Advertisement

Fermionic microstates within the Painlevé-Gullstrand black hole

  • P. Huhtala
  • G. E. Volovik
Gravitation, Astrophysics

Abstract

We consider the quantum vacuum of a fermionic field in the presence of a black hole background as a possible candidate for the stabilized black hole. The stable vacuum state (as well as thermal equilibrium states at an arbitrary temperature) can exist if we use the Painlevé-Gullstrand description of the black hole and the superluminal dispersion of the particle spectrum at high energy, which is introduced in the free-falling frame. This choice is inspired by the analogy between the quantum vacuum and the ground state of quantum liquid, in which the event horizon for the low-energy fermionic quasiparticles can also arise. The quantum vacuum is characterized by the Fermi surface that appears behind the event horizon. We do not consider the back reaction, and therefore, there is no guarantee that the stable black hole exists. But if it does exist, the Fermi surface behind the horizon would be the necessary attribute of its vacuum state. We also consider the exact discrete spectrum of fermions inside the horizon, which allows us to discuss the problem of fermion zero modes.

Keywords

Black Hole Fermi Surface Vacuum State Event Horizon Zero Mode 
These keywords were added by machine and not by the authors. This process is experimental and the keywords may be updated as the learning algorithm improves.

Preview

Unable to display preview. Download preview PDF.

Unable to display preview. Download preview PDF.

References

  1. 1.
    W. G. Unruh, Phys. Rev. Lett. 46, 1351 (1981); Phys. Rev. D 51, 2827 (1995).CrossRefADSGoogle Scholar
  2. 2.
    T. Jacobson and G. E. Volovik, Phys. Rev. D 58, 064021 (1998).Google Scholar
  3. 3.
    L. J. Garay, J. R. Anglin, J. I. Cirac, and P. Zoller, Phys. Rev. Lett. 85, 4643 (2000); Phys. Rev. A 63, 023611 (2001).CrossRefADSGoogle Scholar
  4. 4.
    G. Chapline, E. Hohlfeld, R. B. Laughlin, and D. I. Santiago, Philos. Mag. B 81, 235 (2001).Google Scholar
  5. 5.
    R. Laughlin and D. Pines, Proc. Natl. Acad. Sci. USA 97, 28 (2000).ADSMathSciNetGoogle Scholar
  6. 6.
    G. E. Volovik, Phys. Rep. 351, 195 (2001).CrossRefADSMATHMathSciNetGoogle Scholar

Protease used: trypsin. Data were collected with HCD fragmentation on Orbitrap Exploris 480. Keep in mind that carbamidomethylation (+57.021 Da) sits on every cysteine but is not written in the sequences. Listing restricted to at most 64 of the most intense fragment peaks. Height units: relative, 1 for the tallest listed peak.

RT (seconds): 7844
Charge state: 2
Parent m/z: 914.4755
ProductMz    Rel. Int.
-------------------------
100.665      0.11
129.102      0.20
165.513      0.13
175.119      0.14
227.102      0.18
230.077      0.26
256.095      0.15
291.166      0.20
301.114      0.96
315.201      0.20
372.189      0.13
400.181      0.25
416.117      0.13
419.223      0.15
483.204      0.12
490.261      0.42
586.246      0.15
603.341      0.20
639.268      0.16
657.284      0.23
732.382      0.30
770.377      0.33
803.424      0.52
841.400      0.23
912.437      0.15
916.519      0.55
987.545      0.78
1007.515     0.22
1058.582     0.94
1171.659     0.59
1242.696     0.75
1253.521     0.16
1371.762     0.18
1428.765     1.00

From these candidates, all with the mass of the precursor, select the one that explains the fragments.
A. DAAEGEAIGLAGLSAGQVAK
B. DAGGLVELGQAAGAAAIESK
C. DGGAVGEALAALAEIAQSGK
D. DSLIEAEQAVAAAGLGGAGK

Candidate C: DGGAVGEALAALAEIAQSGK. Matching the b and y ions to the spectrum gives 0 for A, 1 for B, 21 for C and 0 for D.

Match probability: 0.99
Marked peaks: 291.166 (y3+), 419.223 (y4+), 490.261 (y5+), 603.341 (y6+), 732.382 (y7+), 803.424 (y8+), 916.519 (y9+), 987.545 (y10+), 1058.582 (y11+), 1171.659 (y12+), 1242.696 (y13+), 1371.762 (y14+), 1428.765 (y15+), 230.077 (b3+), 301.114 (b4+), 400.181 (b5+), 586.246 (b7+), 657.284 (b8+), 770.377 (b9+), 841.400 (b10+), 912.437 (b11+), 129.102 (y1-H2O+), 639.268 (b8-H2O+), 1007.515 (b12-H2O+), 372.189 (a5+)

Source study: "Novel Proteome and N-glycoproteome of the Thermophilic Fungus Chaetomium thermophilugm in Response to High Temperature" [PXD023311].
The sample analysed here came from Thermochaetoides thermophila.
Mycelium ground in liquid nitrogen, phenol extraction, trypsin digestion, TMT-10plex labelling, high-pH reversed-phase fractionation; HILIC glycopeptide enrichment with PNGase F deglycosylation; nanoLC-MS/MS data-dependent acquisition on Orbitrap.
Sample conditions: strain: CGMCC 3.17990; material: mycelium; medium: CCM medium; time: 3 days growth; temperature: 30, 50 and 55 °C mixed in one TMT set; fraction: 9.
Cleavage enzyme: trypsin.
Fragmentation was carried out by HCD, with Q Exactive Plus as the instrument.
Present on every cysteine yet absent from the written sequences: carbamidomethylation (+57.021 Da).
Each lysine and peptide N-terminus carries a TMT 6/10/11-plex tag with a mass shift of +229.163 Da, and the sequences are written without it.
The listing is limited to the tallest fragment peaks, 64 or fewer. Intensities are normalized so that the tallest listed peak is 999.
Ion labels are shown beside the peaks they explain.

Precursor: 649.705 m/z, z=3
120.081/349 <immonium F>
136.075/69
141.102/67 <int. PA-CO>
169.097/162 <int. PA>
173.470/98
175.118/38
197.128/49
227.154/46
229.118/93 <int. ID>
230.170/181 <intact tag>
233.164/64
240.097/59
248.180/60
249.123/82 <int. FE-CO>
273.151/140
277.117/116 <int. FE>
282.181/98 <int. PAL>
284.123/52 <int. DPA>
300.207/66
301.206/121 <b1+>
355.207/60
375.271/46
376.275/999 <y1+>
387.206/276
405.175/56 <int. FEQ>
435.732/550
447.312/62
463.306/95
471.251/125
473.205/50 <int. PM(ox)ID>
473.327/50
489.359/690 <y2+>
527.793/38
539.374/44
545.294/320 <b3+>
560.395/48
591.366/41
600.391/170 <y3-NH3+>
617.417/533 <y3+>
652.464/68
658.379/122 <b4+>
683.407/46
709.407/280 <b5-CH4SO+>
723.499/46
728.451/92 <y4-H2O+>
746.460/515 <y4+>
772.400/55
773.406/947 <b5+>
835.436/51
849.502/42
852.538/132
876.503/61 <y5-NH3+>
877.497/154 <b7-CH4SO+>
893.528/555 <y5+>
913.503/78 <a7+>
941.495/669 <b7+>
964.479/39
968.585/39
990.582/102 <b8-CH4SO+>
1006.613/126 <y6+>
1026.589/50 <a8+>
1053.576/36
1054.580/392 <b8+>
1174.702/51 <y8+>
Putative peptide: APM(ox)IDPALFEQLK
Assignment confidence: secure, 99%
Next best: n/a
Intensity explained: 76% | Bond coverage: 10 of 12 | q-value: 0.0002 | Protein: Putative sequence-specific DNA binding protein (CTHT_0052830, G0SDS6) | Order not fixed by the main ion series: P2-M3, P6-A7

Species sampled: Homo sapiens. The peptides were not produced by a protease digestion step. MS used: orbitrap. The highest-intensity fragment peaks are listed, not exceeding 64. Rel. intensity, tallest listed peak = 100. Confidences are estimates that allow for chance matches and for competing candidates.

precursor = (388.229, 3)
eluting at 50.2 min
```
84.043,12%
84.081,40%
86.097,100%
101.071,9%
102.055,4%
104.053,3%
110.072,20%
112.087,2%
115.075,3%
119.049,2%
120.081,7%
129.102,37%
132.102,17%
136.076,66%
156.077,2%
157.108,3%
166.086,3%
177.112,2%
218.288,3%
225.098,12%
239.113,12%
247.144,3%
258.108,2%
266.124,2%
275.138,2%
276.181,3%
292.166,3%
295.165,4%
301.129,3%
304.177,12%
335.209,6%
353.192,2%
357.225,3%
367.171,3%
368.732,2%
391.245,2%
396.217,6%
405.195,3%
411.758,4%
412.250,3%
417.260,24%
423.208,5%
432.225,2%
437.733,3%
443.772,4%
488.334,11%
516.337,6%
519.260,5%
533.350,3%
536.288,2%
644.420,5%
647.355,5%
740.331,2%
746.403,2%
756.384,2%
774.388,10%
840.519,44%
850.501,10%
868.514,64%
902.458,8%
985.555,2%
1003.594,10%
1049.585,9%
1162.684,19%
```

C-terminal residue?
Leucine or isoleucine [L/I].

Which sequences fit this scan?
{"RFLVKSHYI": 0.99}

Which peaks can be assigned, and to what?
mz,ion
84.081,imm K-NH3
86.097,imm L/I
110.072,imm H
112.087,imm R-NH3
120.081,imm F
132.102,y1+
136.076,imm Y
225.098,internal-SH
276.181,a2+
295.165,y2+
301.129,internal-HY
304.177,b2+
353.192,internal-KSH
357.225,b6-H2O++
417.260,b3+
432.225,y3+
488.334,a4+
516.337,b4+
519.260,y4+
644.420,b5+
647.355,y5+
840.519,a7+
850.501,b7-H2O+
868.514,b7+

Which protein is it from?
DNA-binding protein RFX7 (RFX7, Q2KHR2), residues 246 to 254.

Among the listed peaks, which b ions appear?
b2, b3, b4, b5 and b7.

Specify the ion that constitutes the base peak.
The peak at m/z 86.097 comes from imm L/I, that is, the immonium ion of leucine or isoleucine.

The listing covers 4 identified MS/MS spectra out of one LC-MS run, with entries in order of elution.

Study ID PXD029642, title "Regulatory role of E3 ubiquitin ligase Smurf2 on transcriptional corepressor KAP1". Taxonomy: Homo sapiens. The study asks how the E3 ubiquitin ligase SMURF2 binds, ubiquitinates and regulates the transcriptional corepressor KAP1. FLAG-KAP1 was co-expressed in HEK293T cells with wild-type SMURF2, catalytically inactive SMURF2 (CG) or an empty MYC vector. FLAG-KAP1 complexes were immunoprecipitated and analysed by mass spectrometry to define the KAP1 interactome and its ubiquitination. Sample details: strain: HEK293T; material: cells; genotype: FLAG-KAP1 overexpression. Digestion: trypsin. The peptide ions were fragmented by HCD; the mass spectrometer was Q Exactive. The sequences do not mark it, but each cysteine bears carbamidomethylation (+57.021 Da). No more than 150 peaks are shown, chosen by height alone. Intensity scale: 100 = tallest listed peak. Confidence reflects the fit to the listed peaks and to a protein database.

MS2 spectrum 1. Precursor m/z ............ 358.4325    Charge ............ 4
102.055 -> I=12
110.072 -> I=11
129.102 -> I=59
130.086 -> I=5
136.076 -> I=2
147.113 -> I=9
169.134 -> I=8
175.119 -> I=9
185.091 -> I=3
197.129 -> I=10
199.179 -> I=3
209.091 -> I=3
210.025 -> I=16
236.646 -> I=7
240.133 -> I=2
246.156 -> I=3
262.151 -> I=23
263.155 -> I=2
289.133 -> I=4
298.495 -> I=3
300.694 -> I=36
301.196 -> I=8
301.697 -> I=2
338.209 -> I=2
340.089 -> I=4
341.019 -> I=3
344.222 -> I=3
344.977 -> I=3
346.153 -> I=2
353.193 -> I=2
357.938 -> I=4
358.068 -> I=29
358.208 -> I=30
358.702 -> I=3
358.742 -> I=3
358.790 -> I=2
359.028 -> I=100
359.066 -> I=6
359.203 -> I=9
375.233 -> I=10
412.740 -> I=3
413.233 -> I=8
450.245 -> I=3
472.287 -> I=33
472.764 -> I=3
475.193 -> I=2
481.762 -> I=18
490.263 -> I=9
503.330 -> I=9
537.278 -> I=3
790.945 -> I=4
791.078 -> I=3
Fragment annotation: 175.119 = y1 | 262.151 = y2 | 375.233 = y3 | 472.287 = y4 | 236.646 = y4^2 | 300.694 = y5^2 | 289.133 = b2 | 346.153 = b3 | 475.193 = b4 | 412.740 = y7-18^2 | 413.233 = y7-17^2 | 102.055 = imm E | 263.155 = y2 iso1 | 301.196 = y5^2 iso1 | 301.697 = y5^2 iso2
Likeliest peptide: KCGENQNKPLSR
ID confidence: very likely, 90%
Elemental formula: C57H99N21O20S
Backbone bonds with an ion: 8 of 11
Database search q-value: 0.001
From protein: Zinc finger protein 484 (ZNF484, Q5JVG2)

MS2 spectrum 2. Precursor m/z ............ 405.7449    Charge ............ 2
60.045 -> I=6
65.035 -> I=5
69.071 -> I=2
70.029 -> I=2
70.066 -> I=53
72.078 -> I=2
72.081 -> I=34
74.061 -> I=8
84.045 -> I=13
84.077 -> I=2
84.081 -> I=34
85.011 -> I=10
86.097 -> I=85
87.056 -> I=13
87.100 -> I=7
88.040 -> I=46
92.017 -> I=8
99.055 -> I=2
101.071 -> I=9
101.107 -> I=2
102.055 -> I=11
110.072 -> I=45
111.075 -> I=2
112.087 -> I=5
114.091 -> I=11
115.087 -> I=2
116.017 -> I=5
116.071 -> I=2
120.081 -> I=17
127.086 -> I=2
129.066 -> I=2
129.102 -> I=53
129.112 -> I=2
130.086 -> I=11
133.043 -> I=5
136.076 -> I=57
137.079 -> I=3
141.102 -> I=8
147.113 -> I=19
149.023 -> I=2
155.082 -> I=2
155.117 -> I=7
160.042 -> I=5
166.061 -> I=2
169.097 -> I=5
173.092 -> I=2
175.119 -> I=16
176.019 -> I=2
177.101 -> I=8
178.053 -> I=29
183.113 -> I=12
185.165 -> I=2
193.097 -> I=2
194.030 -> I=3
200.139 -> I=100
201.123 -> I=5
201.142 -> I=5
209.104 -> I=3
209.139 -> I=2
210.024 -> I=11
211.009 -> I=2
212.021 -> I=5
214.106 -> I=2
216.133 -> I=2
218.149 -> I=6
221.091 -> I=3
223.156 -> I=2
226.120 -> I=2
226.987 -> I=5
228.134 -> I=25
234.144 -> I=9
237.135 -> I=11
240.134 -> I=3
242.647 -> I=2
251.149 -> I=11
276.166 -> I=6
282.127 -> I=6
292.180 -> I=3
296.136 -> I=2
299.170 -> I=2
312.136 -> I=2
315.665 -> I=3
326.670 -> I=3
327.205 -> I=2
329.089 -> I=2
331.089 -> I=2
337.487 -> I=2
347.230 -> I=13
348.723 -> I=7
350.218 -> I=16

7. 7.
    S. W. Hawking, Nature 248, 30 (1974).CrossRefADSGoogle Scholar
  8. 8.
    G. E. Volovik, Phys. Lett. A 142, 282 (1989).CrossRefADSGoogle Scholar
  9. 9.
    S. Corley and T. Jacobson, Phys. Rev. D 54, 1568 (1996).CrossRefADSMathSciNetGoogle Scholar
  10. 10.
    S. Corley, Phys. Rev. D 57, 6280 (1998).ADSMathSciNetGoogle Scholar
  11. 11.
    S. Corley and T. Jacobson, Phys. Rev. D 59, 124011 (1999).Google Scholar
  12. 12.
    A. Starobinsky, Pis’ma Zh. Éksp. Teor. Fiz. 73, 415 (2001) [JETP Lett. 73, 371 (2001)].Google Scholar
  13. 13.
    T. Jacobson, gr-qc/0110079; T. Jacobson and D. Mattingly, Phys. Rev. D 63, 041502 (2001); gr-qc/0007031.Google Scholar
  14. 14.
    P. O. Mazur and E. Mottola, gr-qc/0109035.Google Scholar
  15. 15.
    M. Mohazzab, J. Low Temp. Phys. 121, 659 (2000).Google Scholar
  16. 16.
    G. E. Volovik, Pis’ma Zh. Éksp. Teor. Fiz. 70, 717 (1999) [JETP Lett. 70, 711 (1999)].Google Scholar
  17. 17.
    P. Painlevé and C. R. Hebd, Acad. Sci., Paris 173, 677 (1921); A. Gullstrand, Ark. Mat., Astron. Fys. 16, 1 (1922).Google Scholar
  18. 18.
    P. Kraus and F. Wilczek, Mod. Phys. Lett. A 9, 3713 (1994).ADSMathSciNetGoogle Scholar
  19. 19.
    K. Martel and E. Poisson, Am. J. Phys. 69, 476 (2001).CrossRefADSGoogle Scholar
  20. 20.
    R. Schützhold, Phys. Rev. D 64, 024029 (2001).Google Scholar
  21. 21.
    M. K. Parikh and F. Wilczek, Phys. Rev. Lett. 85, 5042 (2000).CrossRefADSMathSciNetGoogle Scholar
  22. 22.
    C. Doran, Phys. Rev. D 61, 067503 (2000).Google Scholar
  23. 23.
    M. Visser, Class. Quantum Grav. 15, 1767 (1998).CrossRefADSMATHMathSciNetGoogle Scholar
  24. 24.
    S. Liberati, S. Sonego, and M. Visser, Class. Quantum Grav. 17, 2903 (2000).CrossRefADSMathSciNetGoogle Scholar
  25. 25.
    M. Stone, cond-mat/0012316.Google Scholar
  26. 26.
    M. Sakagami and A. Ohashi, gr-qc/0108072.Google Scholar
  27. 27.
    L. D. Landau and E. M. Lifshitz, Course of Theoretical Physics, Vol. 2: The Classical Theory of Fields (Nauka, Moscow, 1973; Pergamon, Oxford, 1975).Google Scholar
  28. 28.
    G. E. Volovik, Pis’ma Zh. Éksp. Teor. Fiz. 73, 721 (2001) [JETP Lett. 73, 637 (2001)].Google Scholar
  29. 29.
    S. Weinberg, Gravitation and Cosmology: Principles and Applications of the General Theory of Relativity (Wiley, New York, 1972).Google Scholar
  30. 30.
    W. H. Zurek and Don N. Page, Phys. Rev. D 29, 628 (1984).CrossRefADSGoogle Scholar
  31. 31.
    G. ’t Hooft, Nucl. Phys. (Proc. Suppl.) 68, 174 (1998).ADSMathSciNetGoogle Scholar
  32. 32.
    A. D. Sakharov, Dokl. Akad. Nauk SSSR 177, 70 (1967) [Sov. Phys. Dokl. 12, 1014 (1968)].Google Scholar
  33. 33.
    T. Jacobson, gr-qc/9404039.Google Scholar
  34. 34.
    J. D. Bekenstein, in Proceedings of the 8th Marcel Grossman Meeting, Ed. by Tsvi Piran (World Sci., Singapore, 1999); gr-qc/9710076.Google Scholar
  35. 35.
    H. A. Kastrup, Phys. Lett. B 413, 267 (1997).ADSMathSciNetGoogle Scholar
  36. 36.
    V. F. Mukhanov, Pis’ma Zh. Éksp. Teor. Fiz. 44, 78 (1986) [JETP Lett. 44, 63 (1986)].MathSciNetGoogle Scholar

Copyright information

© MAIK "Nauka/Interperiodica" 2002

Authors and Affiliations

  • P. Huhtala
    • 1
  • G. E. Volovik
    • 1
    • 2
  1. 1.Low Temperature LaboratoryHelsinki University of TechnologyFinland
  2. 2.Landau Institute for Theoretical PhysicsMoscowRussia

Personalised recommendations